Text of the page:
In closest Cup final ever, mistakes loom especially large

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TAMPA — The Chicago Blackhawks scored two goals Saturday. One came on a major blunder by Lightning goalie Ben Bishop. The other came moments after a more minor error by Lightning defenseman Andrej Sustr.

You know what they say about hockey. And like clockwork, Andrew Shaw went ahead and said it after the Blackhawks’ 2-1 victory.

“Hockey is a game of mistakes,” he said. “Whoever makes the least usually has the better chance of winning.”

They’re calling this the closest Stanley Cup Final in NHL history. All five games have been decided by one goal. There has yet to be a two-goal lead at any time. Heck, the most one team has outshot the other is by six.

Frankly, it’s amazing there hasn’t been overtime.

“This is five one‑goal games,” said Lightning coach Jon Cooper. “The margin of error for both teams is minimal.”

Even Blackhawks captain Jonathan Toews, a participant in so many big games both professionally and on the international stage, has yet to develop an immunity to the anxiety.

“It’s always nerve-wracking,” he said. “I think that just shows you really want to win.”

And in a series where even the most benign-looking play can prove fatal — as it did for Tampa Bay early in the third when Sustr misplayed the puck along the boards in the Chicago end, ultimately leading to Antoine Vermette’s winner — it can be especially hard to keep from playing scared.

What’s the Blackhawks’ solution to that?

“I think everyone’s reassuring each other to go out and make plays,” said Toews. “Just go out there and make things happen. You’ve got five other guys out there with you. If you make a mistake, it’s not the end of the world.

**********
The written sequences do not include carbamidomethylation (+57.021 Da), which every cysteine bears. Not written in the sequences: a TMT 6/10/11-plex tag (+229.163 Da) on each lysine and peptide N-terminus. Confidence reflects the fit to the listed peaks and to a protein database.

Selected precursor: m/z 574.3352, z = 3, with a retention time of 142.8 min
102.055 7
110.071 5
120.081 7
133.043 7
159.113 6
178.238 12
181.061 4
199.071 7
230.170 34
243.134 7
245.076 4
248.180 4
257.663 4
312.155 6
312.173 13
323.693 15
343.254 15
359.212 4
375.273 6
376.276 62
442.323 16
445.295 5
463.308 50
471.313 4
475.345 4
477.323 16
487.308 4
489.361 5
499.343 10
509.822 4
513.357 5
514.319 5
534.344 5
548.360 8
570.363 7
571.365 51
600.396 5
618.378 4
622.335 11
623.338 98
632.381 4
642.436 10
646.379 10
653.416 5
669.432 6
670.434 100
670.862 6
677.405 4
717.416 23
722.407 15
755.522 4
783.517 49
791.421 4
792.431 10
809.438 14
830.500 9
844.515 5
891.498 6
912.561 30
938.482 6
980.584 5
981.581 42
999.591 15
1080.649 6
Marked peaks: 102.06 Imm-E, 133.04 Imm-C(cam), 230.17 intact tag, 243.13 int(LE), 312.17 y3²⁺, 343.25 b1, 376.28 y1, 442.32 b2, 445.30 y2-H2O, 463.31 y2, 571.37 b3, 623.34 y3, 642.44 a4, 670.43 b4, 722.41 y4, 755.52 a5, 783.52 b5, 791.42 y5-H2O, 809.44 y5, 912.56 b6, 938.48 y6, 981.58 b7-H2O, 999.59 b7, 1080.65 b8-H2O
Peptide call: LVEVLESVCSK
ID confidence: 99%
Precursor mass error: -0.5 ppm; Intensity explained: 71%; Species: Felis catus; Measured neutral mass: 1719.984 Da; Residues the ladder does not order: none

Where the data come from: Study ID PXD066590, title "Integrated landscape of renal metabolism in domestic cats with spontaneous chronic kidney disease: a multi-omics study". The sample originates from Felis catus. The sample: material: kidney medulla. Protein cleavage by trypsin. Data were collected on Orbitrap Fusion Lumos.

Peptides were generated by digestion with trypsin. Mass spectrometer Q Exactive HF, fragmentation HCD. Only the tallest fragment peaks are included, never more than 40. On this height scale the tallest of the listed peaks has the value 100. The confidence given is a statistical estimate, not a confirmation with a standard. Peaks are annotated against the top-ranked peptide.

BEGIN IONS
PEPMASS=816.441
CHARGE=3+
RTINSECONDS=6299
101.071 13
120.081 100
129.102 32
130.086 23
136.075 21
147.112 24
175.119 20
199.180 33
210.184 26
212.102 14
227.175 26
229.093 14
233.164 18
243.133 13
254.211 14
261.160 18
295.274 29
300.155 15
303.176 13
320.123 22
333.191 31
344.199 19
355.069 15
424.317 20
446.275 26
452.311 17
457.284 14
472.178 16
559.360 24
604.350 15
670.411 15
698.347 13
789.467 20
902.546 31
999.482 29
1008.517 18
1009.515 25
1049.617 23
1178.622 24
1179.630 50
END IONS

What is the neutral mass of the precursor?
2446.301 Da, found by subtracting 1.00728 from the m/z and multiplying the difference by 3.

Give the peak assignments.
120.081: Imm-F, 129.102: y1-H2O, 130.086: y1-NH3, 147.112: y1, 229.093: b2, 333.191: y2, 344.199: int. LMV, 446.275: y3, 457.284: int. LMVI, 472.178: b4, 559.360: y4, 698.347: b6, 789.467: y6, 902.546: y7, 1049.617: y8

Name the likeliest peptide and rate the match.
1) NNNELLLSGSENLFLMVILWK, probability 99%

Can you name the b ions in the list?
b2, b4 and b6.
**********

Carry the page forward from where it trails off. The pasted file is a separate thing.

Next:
“We’re gonna bail each other out when we get in tight spots. So whether you have a lot of experience or you’re a young guy with not so much experience, we’re all trying to make each other a little more comfortable out there.”

As for that first Chicago goal, Bishop chalked it up to a miscommunication with defenseman Victor Hedman.

“I saw them going for a change and I thought I would be able to catch them,” he said. “You know, Heddy was coming for it, but you can’t really hear anything in the building when it’s that loud. And you saw the result.”

Indeed we did. Bishop collided with Hedman, Patrick Sharp picked up the puck, open net, 1-0 Blackhawks.

“It’s unfortunate, obviously,” said Bishop. “It’s the first time it’s happened, and it’s a bad time to happen.”

Said Hedman: “I was looking up ice, didn’t see him and didn’t hear him. Stuff like that happens.”

And so this series heads back to Chicago, where the Cup may or may not be hoisted Monday after Game 6.

There will be mistakes.

There will be nerves.

“That’s what we live for,” said Shaw. “This is playoff hockey and we expect nothing different.”